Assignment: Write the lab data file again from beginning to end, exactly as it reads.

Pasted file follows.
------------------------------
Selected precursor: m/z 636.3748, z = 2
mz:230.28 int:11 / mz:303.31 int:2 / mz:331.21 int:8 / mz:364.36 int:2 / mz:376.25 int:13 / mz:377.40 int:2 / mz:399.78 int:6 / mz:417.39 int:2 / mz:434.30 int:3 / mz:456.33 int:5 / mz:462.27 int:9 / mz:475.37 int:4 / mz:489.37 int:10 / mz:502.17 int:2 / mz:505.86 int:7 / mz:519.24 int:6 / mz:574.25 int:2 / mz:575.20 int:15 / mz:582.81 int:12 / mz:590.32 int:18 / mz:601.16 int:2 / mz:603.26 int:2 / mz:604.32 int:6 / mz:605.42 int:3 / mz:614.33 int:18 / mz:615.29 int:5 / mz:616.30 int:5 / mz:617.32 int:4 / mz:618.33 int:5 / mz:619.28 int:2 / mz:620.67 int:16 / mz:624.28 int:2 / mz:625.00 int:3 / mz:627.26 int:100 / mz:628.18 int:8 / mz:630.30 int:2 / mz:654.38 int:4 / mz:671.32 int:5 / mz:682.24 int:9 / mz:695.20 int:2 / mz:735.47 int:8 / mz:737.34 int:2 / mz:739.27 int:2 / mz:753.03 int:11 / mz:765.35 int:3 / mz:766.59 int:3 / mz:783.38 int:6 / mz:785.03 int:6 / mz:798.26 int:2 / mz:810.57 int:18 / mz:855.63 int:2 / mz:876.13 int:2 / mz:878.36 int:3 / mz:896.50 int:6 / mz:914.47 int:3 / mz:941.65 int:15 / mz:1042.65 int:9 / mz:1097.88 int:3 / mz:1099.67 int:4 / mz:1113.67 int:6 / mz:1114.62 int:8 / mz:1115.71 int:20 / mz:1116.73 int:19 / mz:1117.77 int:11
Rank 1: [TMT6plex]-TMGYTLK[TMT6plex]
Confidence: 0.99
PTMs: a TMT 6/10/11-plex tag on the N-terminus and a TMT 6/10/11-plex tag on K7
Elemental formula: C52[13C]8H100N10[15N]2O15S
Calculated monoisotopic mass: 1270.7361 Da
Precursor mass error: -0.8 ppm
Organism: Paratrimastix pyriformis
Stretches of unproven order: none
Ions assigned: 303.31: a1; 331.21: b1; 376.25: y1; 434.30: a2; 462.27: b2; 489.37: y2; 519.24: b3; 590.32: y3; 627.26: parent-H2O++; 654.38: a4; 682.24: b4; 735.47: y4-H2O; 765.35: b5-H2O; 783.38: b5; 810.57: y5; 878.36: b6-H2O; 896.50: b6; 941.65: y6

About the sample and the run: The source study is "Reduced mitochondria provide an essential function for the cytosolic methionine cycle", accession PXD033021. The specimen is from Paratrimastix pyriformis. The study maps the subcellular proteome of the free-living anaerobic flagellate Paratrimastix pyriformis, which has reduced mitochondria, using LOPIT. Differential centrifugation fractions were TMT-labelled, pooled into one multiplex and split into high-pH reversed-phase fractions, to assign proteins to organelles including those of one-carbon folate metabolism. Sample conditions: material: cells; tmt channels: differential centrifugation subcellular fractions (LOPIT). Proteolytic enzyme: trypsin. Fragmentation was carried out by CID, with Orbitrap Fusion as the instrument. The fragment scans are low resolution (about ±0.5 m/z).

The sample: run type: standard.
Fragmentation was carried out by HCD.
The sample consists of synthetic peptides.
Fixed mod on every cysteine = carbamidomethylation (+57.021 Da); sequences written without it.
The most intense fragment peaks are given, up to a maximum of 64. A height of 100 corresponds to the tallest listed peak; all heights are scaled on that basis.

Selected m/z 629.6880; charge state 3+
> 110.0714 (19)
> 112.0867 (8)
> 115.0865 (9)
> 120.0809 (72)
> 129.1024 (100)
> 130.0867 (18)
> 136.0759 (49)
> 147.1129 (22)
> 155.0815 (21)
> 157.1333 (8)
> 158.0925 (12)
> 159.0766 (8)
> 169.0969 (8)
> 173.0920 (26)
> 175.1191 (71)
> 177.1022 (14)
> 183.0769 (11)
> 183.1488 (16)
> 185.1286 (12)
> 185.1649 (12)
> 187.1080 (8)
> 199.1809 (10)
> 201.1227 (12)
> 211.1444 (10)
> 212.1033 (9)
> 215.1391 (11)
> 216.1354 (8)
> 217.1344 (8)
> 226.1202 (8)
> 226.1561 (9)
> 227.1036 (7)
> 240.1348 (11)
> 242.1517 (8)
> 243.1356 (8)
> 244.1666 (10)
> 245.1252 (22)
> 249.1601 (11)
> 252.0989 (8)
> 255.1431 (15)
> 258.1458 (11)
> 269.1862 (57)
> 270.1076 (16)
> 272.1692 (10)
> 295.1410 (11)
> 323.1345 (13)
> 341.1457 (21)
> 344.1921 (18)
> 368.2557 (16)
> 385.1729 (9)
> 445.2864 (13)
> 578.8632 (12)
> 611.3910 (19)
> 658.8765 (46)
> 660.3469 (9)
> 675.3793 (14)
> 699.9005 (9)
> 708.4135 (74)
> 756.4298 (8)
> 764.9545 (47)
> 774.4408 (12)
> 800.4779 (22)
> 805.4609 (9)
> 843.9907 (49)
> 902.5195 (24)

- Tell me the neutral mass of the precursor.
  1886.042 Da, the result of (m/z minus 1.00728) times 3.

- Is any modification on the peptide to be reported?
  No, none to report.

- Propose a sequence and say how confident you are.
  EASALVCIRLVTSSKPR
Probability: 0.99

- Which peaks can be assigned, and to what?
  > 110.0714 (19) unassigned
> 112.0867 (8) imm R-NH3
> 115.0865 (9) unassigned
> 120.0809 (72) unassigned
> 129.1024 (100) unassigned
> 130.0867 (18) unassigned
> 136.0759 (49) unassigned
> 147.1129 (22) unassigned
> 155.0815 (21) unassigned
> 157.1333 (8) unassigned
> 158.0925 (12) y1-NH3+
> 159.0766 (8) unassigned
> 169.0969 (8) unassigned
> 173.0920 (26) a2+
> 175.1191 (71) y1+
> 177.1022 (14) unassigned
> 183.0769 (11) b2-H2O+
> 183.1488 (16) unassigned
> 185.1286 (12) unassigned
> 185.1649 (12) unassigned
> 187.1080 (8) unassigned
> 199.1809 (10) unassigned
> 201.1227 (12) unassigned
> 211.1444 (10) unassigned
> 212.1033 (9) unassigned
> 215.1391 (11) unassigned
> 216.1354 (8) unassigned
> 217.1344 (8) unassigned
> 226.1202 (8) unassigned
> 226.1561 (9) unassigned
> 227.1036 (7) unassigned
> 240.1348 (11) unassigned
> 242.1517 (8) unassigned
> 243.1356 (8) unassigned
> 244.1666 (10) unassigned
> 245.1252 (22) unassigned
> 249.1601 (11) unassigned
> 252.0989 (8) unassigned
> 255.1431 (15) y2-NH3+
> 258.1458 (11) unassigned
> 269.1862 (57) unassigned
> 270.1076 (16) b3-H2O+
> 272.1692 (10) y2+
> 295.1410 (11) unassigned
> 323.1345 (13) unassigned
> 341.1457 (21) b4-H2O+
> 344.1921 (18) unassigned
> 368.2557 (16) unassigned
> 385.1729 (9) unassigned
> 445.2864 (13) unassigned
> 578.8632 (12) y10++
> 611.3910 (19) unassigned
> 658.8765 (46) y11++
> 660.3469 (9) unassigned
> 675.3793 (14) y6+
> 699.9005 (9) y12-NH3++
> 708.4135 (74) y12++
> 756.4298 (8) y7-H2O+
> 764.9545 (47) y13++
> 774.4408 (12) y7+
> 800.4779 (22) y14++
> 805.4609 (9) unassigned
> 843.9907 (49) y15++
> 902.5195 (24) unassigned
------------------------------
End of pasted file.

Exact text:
Selected precursor: m/z 636.3748, z = 2
mz:230.28 int:11 / mz:303.31 int:2 / mz:331.21 int:8 / mz:364.36 int:2 / mz:376.25 int:13 / mz:377.40 int:2 / mz:399.78 int:6 / mz:417.39 int:2 / mz:434.30 int:3 / mz:456.33 int:5 / mz:462.27 int:9 / mz:475.37 int:4 / mz:489.37 int:10 / mz:502.17 int:2 / mz:505.86 int:7 / mz:519.24 int:6 / mz:574.25 int:2 / mz:575.20 int:15 / mz:582.81 int:12 / mz:590.32 int:18 / mz:601.16 int:2 / mz:603.26 int:2 / mz:604.32 int:6 / mz:605.42 int:3 / mz:614.33 int:18 / mz:615.29 int:5 / mz:616.30 int:5 / mz:617.32 int:4 / mz:618.33 int:5 / mz:619.28 int:2 / mz:620.67 int:16 / mz:624.28 int:2 / mz:625.00 int:3 / mz:627.26 int:100 / mz:628.18 int:8 / mz:630.30 int:2 / mz:654.38 int:4 / mz:671.32 int:5 / mz:682.24 int:9 / mz:695.20 int:2 / mz:735.47 int:8 / mz:737.34 int:2 / mz:739.27 int:2 / mz:753.03 int:11 / mz:765.35 int:3 / mz:766.59 int:3 / mz:783.38 int:6 / mz:785.03 int:6 / mz:798.26 int:2 / mz:810.57 int:18 / mz:855.63 int:2 / mz:876.13 int:2 / mz:878.36 int:3 / mz:896.50 int:6 / mz:914.47 int:3 / mz:941.65 int:15 / mz:1042.65 int:9 / mz:1097.88 int:3 / mz:1099.67 int:4 / mz:1113.67 int:6 / mz:1114.62 int:8 / mz:1115.71 int:20 / mz:1116.73 int:19 / mz:1117.77 int:11
Rank 1: [TMT6plex]-TMGYTLK[TMT6plex]
Confidence: 0.99
PTMs: a TMT 6/10/11-plex tag on the N-terminus and a TMT 6/10/11-plex tag on K7
Elemental formula: C52[13C]8H100N10[15N]2O15S
Calculated monoisotopic mass: 1270.7361 Da
Precursor mass error: -0.8 ppm
Organism: Paratrimastix pyriformis
Stretches of unproven order: none
Ions assigned: 303.31: a1; 331.21: b1; 376.25: y1; 434.30: a2; 462.27: b2; 489.37: y2; 519.24: b3; 590.32: y3; 627.26: parent-H2O++; 654.38: a4; 682.24: b4; 735.47: y4-H2O; 765.35: b5-H2O; 783.38: b5; 810.57: y5; 878.36: b6-H2O; 896.50: b6; 941.65: y6

About the sample and the run: The source study is "Reduced mitochondria provide an essential function for the cytosolic methionine cycle", accession PXD033021. The specimen is from Paratrimastix pyriformis. The study maps the subcellular proteome of the free-living anaerobic flagellate Paratrimastix pyriformis, which has reduced mitochondria, using LOPIT. Differential centrifugation fractions were TMT-labelled, pooled into one multiplex and split into high-pH reversed-phase fractions, to assign proteins to organelles including those of one-carbon folate metabolism. Sample conditions: material: cells; tmt channels: differential centrifugation subcellular fractions (LOPIT). Proteolytic enzyme: trypsin. Fragmentation was carried out by CID, with Orbitrap Fusion as the instrument. The fragment scans are low resolution (about ±0.5 m/z).

The sample: run type: standard.
Fragmentation was carried out by HCD.
The sample consists of synthetic peptides.
Fixed mod on every cysteine = carbamidomethylation (+57.021 Da); sequences written without it.
The most intense fragment peaks are given, up to a maximum of 64. A height of 100 corresponds to the tallest listed peak; all heights are scaled on that basis.

Selected m/z 629.6880; charge state 3+
> 110.0714 (19)
> 112.0867 (8)
> 115.0865 (9)
> 120.0809 (72)
> 129.1024 (100)
> 130.0867 (18)
> 136.0759 (49)
> 147.1129 (22)
> 155.0815 (21)
> 157.1333 (8)
> 158.0925 (12)
> 159.0766 (8)
> 169.0969 (8)
> 173.0920 (26)
> 175.1191 (71)
> 177.1022 (14)
> 183.0769 (11)
> 183.1488 (16)
> 185.1286 (12)
> 185.1649 (12)
> 187.1080 (8)
> 199.1809 (10)
> 201.1227 (12)
> 211.1444 (10)
> 212.1033 (9)
> 215.1391 (11)
> 216.1354 (8)
> 217.1344 (8)
> 226.1202 (8)
> 226.1561 (9)
> 227.1036 (7)
> 240.1348 (11)
> 242.1517 (8)
> 243.1356 (8)
> 244.1666 (10)
> 245.1252 (22)
> 249.1601 (11)
> 252.0989 (8)
> 255.1431 (15)
> 258.1458 (11)
> 269.1862 (57)
> 270.1076 (16)
> 272.1692 (10)
> 295.1410 (11)
> 323.1345 (13)
> 341.1457 (21)
> 344.1921 (18)
> 368.2557 (16)
> 385.1729 (9)
> 445.2864 (13)
> 578.8632 (12)
> 611.3910 (19)
> 658.8765 (46)
> 660.3469 (9)
> 675.3793 (14)
> 699.9005 (9)
> 708.4135 (74)
> 756.4298 (8)
> 764.9545 (47)
> 774.4408 (12)
> 800.4779 (22)
> 805.4609 (9)
> 843.9907 (49)
> 902.5195 (24)

- Tell me the neutral mass of the precursor.
  1886.042 Da, the result of (m/z minus 1.00728) times 3.

- Is any modification on the peptide to be reported?
  No, none to report.

- Propose a sequence and say how confident you are.
  EASALVCIRLVTSSKPR
Probability: 0.99

- Which peaks can be assigned, and to what?
  > 110.0714 (19) unassigned
> 112.0867 (8) imm R-NH3
> 115.0865 (9) unassigned
> 120.0809 (72) unassigned
> 129.1024 (100) unassigned
> 130.0867 (18) unassigned
> 136.0759 (49) unassigned
> 147.1129 (22) unassigned
> 155.0815 (21) unassigned
> 157.1333 (8) unassigned
> 158.0925 (12) y1-NH3+
> 159.0766 (8) unassigned
> 169.0969 (8) unassigned
> 173.0920 (26) a2+
> 175.1191 (71) y1+
> 177.1022 (14) unassigned
> 183.0769 (11) b2-H2O+
> 183.1488 (16) unassigned
> 185.1286 (12) unassigned
> 185.1649 (12) unassigned
> 187.1080 (8) unassigned
> 199.1809 (10) unassigned
> 201.1227 (12) unassigned
> 211.1444 (10) unassigned
> 212.1033 (9) unassigned
> 215.1391 (11) unassigned
> 216.1354 (8) unassigned
> 217.1344 (8) unassigned
> 226.1202 (8) unassigned
> 226.1561 (9) unassigned
> 227.1036 (7) unassigned
> 240.1348 (11) unassigned
> 242.1517 (8) unassigned
> 243.1356 (8) unassigned
> 244.1666 (10) unassigned
> 245.1252 (22) unassigned
> 249.1601 (11) unassigned
> 252.0989 (8) unassigned
> 255.1431 (15) y2-NH3+
> 258.1458 (11) unassigned
> 269.1862 (57) unassigned
> 270.1076 (16) b3-H2O+
> 272.1692 (10) y2+
> 295.1410 (11) unassigned
> 323.1345 (13) unassigned
> 341.1457 (21) b4-H2O+
> 344.1921 (18) unassigned
> 368.2557 (16) unassigned
> 385.1729 (9) unassigned
> 445.2864 (13) unassigned
> 578.8632 (12) y10++
> 611.3910 (19) unassigned
> 658.8765 (46) y11++
> 660.3469 (9) unassigned
> 675.3793 (14) y6+
> 699.9005 (9) y12-NH3++
> 708.4135 (74) y12++
> 756.4298 (8) y7-H2O+
> 764.9545 (47) y13++
> 774.4408 (12) y7+
> 800.4779 (22) y14++
> 805.4609 (9) unassigned
> 843.9907 (49) y15++
> 902.5195 (24) unassigned